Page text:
Sunday, July 3, 2011

Five Film Favorites for the Fourth of July

By Zoe Portman, BMFI Intern

To commemorate America’s Independence Day and spark that patriotic spirit, here are five films that celebrate America and inspire that fourth of July feeling.

1) Independence Day (1996)
Starring Will Smith, Jeff Goldblum, and Bill Pullman, Independence Day is the story of an alien invasion of Earth launched in the days preceding America’s Independence Day. Nothing screams American patriotism like blatant xenophobia and making the rest of the world celebrate our independence. No wonder this was a #1 hit!                                         

2) Air Force One (1997)
Get off my plane!

Harrison Ford is the President of the United States, flying home on Air Force One from a conference in Russia. All he wants to do is relax with his wife and daughter, and watch the football game. However, his plans are disrupted when the plane is hijacked by Soviet radicals, led by Gary Oldman. Can good old American know-how defeat these highly trained military terrorists?

3) Yankee Doodle Dandy (1942)

Starring James Cagney as the singer/songwriter/performer George M. Cohan, Yankee Doodle Dandy is the story of Cohan’s contribution to World War I morale, told in flashback as his patriotic songs are revived for World War II. James Cagney won a Best Actor Academy Award for portraying the song-and-dance man.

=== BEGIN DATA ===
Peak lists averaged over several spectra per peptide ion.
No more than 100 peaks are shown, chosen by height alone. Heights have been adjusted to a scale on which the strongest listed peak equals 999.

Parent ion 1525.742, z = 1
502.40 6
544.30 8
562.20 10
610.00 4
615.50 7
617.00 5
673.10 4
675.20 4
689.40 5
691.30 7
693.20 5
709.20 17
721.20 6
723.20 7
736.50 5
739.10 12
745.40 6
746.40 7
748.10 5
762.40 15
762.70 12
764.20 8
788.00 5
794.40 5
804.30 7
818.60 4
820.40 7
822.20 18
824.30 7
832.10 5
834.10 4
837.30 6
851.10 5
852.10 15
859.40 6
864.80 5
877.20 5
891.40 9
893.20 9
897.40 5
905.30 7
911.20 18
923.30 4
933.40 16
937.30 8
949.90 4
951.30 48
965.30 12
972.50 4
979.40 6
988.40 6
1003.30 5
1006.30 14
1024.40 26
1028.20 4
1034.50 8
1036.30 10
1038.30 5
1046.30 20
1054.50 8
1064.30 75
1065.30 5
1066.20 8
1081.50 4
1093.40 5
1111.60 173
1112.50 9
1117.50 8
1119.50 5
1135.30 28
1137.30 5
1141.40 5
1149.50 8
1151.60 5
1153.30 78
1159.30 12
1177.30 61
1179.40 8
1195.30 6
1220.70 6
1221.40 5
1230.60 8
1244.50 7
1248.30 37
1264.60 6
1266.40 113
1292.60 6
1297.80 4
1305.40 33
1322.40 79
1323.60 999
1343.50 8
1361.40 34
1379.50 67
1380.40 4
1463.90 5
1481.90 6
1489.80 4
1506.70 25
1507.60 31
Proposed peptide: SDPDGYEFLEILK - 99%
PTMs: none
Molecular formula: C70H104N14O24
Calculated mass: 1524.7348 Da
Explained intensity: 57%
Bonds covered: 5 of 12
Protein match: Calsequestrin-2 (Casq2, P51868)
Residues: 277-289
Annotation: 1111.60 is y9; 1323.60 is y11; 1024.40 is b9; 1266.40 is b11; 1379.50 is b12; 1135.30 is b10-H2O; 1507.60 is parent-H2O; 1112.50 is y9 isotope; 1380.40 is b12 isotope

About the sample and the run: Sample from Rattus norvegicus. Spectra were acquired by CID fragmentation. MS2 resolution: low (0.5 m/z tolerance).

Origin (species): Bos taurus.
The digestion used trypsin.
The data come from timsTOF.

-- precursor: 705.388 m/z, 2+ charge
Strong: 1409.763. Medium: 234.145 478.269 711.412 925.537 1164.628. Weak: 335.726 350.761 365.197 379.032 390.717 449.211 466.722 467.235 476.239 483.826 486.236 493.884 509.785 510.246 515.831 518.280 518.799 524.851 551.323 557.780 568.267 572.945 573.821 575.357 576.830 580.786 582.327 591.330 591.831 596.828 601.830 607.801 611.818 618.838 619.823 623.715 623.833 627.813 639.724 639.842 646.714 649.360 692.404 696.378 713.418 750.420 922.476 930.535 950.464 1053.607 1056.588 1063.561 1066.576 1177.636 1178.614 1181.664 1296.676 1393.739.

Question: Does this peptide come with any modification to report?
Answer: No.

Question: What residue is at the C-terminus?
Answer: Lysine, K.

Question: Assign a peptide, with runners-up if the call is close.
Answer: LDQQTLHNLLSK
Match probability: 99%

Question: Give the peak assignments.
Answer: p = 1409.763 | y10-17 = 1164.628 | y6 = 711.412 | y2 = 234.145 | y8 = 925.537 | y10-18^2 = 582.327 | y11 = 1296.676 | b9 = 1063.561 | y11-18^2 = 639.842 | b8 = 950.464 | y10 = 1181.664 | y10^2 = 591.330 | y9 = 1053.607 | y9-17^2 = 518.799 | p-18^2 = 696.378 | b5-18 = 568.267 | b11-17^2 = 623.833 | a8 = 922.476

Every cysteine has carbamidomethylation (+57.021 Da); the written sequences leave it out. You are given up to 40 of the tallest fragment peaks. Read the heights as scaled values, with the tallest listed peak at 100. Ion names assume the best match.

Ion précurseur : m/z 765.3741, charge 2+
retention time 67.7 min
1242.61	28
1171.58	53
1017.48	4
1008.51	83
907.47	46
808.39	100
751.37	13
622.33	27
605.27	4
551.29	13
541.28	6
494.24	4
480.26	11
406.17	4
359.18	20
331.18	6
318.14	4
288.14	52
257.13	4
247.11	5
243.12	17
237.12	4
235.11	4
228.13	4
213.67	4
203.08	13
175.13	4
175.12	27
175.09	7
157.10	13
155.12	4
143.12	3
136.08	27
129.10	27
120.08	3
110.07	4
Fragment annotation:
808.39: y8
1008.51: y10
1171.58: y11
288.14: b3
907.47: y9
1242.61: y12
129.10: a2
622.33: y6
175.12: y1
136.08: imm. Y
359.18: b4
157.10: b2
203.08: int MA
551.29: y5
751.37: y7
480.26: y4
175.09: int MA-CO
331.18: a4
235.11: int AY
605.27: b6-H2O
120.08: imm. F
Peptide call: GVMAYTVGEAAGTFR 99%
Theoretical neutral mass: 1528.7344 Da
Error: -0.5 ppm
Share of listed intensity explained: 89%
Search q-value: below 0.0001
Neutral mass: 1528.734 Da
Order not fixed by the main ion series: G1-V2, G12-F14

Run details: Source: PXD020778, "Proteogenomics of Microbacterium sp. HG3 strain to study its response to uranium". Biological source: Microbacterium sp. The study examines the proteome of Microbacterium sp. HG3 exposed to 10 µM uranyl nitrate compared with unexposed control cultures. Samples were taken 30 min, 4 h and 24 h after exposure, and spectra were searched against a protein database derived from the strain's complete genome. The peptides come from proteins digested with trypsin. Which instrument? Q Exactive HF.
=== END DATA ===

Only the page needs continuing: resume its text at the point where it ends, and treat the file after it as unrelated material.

4) Mr. Smith Goes to Washington (1939)

Jefferson Smith, a Boy Ranger leader filled with idealistic patriotism, accidently discovers political corruption in the senate. Despite his naivety, he refuses to back down, instead fighting for the American values he believes in. Even in the wake of recent political corruption and scandals, this Frank Capra classic is sure to inspire faith in America. 

5) Good Night and Good Luck (2005)
In the same vein as All the President’s Men, Good Night and Good Luck shows how honest reporting can shine through the darkness of fear and hysteria. Edward R. Murrow, already famous and beloved for his radio reports during the London Blitz, decides to attack Senator Joseph McCarthy’s fear tactics during the height of the Red Scare. This film is a testament to the power of the press.

Zoe Portman is a Film Studies student entering her fourth year at Hampshire College, currently interning at the Bryn Mawr Film Institute.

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